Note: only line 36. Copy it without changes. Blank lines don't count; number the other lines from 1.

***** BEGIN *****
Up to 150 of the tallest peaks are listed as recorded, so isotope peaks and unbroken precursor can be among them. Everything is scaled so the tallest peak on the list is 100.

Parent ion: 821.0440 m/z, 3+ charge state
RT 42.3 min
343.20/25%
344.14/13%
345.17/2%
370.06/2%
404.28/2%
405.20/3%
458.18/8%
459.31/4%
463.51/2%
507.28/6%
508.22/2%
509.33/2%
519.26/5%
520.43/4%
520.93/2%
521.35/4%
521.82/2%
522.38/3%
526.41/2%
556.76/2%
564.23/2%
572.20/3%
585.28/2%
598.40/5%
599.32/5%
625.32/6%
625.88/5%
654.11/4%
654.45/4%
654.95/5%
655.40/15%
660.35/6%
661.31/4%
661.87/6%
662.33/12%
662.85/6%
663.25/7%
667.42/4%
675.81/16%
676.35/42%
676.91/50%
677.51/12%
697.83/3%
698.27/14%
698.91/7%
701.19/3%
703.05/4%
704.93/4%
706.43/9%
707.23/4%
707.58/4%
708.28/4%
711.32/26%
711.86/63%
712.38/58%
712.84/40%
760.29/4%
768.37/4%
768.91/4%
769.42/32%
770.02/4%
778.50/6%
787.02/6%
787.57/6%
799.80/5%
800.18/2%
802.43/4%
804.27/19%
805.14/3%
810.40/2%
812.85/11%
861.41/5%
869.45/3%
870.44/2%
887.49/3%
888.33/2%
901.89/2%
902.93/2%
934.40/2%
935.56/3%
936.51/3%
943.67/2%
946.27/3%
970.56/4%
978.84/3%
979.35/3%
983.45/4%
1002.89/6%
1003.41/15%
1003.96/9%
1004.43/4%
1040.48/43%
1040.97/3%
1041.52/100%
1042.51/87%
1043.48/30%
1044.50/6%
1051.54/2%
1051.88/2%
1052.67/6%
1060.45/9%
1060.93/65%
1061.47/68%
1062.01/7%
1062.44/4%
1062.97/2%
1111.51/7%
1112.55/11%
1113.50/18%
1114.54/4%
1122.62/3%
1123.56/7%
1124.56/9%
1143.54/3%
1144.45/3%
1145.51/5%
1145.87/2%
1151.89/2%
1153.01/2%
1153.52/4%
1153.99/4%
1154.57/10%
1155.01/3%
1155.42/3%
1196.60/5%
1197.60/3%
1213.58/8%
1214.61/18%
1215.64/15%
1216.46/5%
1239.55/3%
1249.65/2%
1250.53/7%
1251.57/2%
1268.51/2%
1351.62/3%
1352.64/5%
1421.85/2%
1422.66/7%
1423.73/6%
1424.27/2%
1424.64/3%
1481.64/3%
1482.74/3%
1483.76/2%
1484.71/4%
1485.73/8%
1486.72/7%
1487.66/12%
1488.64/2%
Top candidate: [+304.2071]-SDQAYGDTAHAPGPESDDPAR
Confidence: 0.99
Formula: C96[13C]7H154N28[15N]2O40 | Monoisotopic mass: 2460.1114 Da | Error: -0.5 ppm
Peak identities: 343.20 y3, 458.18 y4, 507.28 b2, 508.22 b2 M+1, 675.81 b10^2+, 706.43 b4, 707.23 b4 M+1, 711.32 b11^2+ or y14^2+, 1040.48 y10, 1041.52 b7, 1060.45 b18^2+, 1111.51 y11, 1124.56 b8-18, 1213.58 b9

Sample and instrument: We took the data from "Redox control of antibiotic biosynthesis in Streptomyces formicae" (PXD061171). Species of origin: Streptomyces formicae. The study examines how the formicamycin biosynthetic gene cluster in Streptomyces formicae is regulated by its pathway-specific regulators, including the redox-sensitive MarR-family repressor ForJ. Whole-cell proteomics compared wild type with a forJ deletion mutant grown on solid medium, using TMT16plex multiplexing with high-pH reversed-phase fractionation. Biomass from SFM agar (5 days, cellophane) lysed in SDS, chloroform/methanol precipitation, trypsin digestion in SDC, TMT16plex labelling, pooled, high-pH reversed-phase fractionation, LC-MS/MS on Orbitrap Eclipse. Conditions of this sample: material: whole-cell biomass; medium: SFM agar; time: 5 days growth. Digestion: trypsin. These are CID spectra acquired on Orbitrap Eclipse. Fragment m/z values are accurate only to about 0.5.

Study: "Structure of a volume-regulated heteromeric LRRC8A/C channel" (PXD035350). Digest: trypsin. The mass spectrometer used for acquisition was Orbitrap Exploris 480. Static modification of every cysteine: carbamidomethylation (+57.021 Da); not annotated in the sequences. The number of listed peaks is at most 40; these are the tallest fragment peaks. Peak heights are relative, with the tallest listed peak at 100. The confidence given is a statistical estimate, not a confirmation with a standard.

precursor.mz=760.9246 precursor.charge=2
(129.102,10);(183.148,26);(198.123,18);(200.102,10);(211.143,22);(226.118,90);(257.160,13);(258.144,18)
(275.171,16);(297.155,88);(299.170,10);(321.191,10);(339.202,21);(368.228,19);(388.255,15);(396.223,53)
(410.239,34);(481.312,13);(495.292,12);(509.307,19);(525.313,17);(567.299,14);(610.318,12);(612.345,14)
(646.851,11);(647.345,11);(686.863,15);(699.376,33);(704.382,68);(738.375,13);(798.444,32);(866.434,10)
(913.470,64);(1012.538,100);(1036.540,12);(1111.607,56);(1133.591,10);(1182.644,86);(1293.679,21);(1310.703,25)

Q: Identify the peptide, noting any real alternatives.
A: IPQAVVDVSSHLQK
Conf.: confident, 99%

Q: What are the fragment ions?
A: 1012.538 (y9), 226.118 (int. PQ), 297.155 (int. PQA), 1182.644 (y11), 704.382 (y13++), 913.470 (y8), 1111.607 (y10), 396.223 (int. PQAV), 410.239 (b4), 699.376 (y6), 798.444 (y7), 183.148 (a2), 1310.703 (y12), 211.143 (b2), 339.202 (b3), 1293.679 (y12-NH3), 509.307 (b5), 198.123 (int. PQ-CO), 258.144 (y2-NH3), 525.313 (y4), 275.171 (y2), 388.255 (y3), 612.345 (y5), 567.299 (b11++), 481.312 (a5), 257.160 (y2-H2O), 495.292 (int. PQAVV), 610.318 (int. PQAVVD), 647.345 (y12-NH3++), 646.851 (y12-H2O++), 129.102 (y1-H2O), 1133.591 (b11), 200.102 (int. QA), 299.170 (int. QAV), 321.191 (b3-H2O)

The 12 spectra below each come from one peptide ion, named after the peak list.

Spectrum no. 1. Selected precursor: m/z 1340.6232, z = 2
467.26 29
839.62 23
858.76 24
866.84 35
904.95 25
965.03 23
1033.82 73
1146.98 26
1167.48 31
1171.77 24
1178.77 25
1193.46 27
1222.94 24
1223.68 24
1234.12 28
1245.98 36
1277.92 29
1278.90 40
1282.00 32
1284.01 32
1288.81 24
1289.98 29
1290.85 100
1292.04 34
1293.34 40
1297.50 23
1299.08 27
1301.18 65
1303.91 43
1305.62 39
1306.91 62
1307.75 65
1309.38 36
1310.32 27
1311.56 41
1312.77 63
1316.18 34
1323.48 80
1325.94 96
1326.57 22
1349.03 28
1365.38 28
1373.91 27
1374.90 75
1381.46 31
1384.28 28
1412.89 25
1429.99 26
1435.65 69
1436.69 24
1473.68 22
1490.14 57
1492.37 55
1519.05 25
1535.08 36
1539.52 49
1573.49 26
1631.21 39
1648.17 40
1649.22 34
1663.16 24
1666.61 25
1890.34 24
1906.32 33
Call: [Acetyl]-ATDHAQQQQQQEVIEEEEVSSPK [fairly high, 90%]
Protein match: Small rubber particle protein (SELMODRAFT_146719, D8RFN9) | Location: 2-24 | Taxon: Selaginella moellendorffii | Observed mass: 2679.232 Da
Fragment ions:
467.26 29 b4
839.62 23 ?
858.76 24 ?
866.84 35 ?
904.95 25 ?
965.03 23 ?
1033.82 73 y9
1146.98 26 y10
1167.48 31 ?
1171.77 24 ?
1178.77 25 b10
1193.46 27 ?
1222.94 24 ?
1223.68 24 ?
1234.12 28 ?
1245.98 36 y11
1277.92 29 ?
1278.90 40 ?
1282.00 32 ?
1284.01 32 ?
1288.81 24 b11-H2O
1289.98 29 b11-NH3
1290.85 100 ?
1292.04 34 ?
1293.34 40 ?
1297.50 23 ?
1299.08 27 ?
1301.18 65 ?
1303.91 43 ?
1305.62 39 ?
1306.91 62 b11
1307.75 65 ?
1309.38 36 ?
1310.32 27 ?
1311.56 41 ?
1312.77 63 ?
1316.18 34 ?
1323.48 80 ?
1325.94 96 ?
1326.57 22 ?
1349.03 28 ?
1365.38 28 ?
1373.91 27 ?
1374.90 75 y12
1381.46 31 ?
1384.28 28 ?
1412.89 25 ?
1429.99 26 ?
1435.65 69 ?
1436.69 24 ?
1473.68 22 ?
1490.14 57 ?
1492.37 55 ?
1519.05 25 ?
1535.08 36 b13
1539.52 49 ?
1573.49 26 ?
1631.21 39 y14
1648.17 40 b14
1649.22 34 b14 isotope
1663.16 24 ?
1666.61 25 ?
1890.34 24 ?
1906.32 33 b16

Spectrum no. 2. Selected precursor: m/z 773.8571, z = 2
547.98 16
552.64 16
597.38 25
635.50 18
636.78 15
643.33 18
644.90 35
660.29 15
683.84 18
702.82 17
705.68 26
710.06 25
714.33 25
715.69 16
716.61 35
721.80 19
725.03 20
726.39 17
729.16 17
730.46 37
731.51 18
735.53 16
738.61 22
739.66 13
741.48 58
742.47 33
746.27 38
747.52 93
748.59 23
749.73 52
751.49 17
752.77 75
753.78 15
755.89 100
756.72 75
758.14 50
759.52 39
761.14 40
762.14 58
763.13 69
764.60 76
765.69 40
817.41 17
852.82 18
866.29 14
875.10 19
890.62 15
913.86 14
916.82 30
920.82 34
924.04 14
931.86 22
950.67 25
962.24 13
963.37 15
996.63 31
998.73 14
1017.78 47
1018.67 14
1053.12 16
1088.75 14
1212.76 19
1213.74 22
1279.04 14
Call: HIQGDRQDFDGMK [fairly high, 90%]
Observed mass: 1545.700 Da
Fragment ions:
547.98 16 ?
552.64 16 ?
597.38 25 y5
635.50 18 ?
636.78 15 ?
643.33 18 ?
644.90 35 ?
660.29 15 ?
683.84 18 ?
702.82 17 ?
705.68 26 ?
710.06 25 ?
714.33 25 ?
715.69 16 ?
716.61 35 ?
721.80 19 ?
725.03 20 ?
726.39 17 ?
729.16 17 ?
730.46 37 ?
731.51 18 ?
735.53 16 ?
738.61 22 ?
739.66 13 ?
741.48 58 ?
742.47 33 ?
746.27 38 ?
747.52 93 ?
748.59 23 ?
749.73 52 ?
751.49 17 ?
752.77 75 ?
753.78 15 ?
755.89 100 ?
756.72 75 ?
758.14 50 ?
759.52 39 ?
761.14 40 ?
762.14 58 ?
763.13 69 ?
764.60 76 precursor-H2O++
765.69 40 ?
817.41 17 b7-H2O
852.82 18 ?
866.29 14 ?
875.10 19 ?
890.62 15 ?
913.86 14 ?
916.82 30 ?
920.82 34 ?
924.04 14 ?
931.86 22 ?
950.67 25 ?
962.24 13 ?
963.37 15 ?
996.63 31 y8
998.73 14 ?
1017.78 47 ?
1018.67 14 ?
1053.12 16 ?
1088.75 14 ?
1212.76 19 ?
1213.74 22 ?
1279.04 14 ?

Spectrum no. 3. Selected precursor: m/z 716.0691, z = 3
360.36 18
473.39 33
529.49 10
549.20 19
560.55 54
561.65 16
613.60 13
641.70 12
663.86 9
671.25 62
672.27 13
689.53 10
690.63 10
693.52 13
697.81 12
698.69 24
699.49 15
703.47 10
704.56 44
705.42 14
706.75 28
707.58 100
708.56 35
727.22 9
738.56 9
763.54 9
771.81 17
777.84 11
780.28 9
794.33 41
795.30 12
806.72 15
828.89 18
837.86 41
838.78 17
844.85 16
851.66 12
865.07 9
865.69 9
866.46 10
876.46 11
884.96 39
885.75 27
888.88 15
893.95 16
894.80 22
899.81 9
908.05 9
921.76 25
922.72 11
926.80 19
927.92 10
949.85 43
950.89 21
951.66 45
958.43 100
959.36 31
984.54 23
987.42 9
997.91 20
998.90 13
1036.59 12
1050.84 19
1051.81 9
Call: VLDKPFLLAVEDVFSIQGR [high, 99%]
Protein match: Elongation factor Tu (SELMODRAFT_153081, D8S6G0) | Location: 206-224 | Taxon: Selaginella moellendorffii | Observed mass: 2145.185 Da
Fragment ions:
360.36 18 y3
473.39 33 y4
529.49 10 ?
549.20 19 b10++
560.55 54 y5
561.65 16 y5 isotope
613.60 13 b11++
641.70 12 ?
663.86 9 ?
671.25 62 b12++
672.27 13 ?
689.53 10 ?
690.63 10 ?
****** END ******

661.31/4%